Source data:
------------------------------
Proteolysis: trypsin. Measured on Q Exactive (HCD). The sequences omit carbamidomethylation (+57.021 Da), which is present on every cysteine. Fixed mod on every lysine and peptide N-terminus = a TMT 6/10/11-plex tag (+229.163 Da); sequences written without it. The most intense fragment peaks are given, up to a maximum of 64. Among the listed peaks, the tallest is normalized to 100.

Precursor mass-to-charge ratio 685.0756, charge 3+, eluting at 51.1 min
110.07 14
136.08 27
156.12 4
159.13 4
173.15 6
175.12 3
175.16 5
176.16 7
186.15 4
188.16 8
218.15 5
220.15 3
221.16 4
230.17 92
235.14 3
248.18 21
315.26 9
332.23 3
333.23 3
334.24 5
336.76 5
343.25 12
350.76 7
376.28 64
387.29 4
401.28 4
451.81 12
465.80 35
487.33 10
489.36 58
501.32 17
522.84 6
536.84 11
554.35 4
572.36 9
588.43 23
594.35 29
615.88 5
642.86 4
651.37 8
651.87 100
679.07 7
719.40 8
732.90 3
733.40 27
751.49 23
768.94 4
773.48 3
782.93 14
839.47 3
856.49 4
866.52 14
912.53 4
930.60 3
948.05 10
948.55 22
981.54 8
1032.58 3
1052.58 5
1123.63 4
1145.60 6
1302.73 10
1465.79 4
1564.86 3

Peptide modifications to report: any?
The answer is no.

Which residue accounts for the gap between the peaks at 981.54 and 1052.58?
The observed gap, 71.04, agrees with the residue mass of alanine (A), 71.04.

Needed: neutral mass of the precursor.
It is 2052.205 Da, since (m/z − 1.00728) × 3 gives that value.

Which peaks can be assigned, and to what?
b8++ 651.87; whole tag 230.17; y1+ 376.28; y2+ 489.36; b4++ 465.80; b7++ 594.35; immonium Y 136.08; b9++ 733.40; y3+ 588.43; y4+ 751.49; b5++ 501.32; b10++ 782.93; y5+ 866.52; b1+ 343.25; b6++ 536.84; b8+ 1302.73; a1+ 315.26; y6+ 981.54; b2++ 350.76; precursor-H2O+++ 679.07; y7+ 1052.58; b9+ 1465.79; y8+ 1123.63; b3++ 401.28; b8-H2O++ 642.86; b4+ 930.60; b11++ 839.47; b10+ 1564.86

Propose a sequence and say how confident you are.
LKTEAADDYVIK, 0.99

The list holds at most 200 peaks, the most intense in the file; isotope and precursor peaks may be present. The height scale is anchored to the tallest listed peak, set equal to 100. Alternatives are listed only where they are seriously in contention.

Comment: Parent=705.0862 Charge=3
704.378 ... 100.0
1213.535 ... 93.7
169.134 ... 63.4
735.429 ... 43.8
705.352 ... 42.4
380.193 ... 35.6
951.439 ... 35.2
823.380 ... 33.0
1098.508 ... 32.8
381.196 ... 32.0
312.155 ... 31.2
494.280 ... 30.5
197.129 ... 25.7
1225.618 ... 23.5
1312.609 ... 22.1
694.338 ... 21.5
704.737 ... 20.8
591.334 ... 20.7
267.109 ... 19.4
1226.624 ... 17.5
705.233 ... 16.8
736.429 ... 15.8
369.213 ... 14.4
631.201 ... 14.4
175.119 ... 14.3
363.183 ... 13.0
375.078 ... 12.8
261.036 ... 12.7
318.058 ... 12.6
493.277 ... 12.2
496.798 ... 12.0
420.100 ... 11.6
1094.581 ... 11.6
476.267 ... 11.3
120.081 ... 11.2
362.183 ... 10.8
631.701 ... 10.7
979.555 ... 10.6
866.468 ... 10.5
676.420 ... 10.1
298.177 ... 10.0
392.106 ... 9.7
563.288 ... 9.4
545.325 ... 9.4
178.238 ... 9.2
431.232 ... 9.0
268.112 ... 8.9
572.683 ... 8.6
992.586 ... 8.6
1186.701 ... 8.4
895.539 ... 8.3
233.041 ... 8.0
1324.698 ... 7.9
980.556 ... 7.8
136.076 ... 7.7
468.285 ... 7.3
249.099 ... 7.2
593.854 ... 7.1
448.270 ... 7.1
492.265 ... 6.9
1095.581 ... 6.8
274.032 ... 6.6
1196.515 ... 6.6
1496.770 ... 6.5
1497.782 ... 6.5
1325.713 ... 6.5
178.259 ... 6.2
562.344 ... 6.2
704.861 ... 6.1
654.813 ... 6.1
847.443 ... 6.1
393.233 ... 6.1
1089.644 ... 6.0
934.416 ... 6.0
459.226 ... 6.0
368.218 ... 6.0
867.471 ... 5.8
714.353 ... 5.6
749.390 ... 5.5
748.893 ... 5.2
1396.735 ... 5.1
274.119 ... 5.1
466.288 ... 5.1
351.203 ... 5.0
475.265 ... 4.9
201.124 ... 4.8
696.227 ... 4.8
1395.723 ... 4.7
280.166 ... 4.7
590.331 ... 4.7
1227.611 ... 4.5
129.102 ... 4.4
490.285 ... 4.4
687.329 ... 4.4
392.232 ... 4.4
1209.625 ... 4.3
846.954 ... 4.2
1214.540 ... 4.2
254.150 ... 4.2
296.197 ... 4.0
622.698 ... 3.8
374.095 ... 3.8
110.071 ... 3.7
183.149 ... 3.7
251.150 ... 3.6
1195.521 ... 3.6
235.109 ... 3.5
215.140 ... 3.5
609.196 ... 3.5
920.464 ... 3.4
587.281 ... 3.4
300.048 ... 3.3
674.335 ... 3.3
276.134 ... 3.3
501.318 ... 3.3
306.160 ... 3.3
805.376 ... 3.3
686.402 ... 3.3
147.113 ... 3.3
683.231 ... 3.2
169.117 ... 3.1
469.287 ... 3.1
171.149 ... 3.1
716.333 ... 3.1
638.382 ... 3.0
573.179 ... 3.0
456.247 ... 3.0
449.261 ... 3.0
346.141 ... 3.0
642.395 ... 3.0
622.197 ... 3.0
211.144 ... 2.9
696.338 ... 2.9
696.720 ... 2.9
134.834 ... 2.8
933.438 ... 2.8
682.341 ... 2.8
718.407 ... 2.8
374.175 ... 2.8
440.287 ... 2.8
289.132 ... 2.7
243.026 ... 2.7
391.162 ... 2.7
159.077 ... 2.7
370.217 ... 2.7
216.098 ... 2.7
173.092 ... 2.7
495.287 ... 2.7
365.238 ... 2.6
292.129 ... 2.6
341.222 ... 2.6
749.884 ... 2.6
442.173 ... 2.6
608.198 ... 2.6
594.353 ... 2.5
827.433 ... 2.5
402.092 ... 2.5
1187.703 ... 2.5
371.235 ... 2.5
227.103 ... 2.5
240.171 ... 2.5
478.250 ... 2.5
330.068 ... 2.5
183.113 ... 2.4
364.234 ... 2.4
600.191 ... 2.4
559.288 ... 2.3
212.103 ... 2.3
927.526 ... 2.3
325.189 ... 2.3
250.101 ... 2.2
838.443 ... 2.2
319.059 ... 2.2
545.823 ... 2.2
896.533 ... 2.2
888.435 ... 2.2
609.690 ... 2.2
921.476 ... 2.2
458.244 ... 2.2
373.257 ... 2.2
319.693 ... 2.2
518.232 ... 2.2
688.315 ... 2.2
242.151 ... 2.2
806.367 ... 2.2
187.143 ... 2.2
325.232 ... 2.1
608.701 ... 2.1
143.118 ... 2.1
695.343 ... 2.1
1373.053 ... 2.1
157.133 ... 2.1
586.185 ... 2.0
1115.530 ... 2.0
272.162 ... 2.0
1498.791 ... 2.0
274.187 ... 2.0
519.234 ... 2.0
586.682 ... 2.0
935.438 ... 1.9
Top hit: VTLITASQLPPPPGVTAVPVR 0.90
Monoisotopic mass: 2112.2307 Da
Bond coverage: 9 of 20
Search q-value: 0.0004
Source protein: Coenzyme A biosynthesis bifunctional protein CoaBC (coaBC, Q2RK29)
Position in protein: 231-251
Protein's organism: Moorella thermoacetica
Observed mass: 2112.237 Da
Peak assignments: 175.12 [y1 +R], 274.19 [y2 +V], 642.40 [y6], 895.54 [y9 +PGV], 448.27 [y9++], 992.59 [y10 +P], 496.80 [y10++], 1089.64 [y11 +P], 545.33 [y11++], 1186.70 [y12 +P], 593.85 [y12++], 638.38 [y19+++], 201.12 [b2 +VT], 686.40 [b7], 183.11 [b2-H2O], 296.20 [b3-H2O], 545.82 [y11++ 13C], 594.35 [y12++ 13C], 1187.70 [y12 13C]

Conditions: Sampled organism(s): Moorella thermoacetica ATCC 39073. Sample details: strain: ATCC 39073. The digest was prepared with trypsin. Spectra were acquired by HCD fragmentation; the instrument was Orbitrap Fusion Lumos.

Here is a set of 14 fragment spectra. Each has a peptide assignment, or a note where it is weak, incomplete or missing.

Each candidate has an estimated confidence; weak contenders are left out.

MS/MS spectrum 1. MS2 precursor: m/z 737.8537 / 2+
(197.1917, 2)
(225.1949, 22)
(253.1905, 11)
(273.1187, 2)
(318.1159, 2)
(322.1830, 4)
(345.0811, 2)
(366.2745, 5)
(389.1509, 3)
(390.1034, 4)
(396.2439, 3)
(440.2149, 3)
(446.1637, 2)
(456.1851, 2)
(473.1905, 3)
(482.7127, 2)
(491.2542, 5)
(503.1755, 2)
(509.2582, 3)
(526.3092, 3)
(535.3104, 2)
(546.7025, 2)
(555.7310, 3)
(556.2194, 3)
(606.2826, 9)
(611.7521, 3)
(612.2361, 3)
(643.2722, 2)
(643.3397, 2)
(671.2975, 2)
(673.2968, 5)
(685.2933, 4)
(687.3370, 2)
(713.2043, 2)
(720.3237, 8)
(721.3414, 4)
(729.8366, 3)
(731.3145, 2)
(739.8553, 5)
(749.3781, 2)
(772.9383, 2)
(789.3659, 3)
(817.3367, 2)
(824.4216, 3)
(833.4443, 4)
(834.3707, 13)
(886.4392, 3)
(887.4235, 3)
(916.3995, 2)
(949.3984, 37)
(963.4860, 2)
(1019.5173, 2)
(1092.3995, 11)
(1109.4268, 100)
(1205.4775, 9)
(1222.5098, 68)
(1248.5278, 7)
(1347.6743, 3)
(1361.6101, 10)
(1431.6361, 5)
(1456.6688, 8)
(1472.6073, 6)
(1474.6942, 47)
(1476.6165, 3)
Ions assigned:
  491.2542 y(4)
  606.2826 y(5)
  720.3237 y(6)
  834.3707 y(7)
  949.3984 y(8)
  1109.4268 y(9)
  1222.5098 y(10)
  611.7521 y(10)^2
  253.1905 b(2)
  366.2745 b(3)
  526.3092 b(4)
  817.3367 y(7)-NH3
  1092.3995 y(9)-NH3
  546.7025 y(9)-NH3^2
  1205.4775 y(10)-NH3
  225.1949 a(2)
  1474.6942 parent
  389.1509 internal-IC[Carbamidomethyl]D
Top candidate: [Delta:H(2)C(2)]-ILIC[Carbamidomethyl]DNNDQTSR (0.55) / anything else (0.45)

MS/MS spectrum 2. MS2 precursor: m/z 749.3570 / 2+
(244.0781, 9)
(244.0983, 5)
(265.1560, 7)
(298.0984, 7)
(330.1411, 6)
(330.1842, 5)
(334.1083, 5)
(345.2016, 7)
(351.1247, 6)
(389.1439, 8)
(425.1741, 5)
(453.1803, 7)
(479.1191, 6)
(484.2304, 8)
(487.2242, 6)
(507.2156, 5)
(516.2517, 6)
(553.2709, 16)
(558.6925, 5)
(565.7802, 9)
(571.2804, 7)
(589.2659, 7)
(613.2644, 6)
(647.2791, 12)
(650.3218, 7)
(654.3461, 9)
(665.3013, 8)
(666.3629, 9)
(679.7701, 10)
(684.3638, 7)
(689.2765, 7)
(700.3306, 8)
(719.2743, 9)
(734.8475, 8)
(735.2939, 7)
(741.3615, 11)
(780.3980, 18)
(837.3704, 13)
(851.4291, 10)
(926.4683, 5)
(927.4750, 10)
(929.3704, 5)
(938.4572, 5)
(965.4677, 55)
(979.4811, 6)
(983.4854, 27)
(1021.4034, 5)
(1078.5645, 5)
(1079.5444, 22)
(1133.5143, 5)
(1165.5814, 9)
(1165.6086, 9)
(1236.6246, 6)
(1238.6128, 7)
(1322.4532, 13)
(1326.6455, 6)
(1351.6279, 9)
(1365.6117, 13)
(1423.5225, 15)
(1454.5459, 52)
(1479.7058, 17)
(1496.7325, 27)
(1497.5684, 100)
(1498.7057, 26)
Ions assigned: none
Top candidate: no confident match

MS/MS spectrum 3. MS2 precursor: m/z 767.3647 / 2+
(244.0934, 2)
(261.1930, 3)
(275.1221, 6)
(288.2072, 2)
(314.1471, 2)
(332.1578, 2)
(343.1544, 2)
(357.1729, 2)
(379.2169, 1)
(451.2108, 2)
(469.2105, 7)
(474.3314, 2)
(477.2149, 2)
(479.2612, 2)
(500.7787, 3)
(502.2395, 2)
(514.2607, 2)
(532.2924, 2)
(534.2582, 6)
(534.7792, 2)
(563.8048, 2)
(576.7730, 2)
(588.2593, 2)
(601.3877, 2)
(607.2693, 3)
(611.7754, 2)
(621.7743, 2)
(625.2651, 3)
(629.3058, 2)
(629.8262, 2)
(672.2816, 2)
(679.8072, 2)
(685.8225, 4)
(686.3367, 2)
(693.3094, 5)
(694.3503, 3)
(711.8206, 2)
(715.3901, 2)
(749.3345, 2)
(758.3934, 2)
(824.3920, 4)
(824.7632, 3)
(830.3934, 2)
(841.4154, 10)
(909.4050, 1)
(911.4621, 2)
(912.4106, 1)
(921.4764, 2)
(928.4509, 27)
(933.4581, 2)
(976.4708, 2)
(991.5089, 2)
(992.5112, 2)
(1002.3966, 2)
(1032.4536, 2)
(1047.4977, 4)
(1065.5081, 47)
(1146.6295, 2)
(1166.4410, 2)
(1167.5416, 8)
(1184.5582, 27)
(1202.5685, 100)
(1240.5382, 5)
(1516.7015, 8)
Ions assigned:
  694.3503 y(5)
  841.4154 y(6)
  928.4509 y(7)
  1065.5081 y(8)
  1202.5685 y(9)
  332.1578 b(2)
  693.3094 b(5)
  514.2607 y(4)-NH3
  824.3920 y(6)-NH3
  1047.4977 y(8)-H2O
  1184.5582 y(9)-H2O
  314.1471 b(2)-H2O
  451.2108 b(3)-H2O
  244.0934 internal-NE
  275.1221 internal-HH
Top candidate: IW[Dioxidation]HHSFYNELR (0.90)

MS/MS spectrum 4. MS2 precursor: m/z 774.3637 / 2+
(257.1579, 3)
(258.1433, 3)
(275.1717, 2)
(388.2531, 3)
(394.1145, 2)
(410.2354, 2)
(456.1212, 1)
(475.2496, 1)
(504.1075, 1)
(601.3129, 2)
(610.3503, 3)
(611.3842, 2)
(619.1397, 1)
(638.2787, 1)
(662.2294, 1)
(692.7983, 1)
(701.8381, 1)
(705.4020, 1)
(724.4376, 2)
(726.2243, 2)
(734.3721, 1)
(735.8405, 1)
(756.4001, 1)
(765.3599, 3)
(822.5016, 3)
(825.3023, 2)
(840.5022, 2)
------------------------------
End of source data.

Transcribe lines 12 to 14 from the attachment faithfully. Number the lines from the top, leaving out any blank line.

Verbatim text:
188.16 8
218.15 5
220.15 3